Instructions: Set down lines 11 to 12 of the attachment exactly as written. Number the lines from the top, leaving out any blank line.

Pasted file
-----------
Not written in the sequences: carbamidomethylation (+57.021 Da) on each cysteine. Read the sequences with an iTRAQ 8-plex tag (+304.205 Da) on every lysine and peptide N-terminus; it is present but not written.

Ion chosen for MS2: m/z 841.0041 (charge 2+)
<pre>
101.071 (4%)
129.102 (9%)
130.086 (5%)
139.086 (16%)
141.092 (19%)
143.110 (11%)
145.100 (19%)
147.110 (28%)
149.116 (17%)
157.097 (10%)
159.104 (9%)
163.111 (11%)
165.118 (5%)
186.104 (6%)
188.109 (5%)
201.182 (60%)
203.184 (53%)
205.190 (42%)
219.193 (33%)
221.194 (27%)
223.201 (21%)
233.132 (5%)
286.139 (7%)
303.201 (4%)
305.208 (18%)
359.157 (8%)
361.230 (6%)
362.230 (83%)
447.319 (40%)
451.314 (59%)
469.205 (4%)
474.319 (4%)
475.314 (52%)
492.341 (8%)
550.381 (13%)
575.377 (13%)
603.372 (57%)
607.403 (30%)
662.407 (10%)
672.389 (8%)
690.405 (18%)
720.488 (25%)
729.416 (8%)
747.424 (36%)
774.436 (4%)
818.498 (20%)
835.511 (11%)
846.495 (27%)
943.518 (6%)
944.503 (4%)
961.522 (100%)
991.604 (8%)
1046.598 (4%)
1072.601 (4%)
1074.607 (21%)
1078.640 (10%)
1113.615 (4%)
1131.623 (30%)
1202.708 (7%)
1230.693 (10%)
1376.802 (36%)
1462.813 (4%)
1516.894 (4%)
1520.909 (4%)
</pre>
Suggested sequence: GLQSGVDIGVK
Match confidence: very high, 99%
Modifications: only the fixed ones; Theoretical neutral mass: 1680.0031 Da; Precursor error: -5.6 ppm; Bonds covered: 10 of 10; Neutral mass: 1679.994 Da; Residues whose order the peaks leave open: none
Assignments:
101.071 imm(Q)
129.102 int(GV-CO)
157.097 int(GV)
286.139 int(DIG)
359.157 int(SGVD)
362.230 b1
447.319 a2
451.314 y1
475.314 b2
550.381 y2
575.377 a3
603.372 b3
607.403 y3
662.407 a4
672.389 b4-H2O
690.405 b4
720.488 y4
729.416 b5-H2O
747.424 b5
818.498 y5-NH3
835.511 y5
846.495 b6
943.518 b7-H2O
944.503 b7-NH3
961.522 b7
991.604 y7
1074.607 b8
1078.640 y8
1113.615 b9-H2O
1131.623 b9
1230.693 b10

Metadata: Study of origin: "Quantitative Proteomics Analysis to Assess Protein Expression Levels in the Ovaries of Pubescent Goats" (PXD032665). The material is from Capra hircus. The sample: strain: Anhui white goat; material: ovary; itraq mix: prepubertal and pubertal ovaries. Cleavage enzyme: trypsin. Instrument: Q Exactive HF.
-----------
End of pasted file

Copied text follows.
147.110 (28%)
149.116 (17%)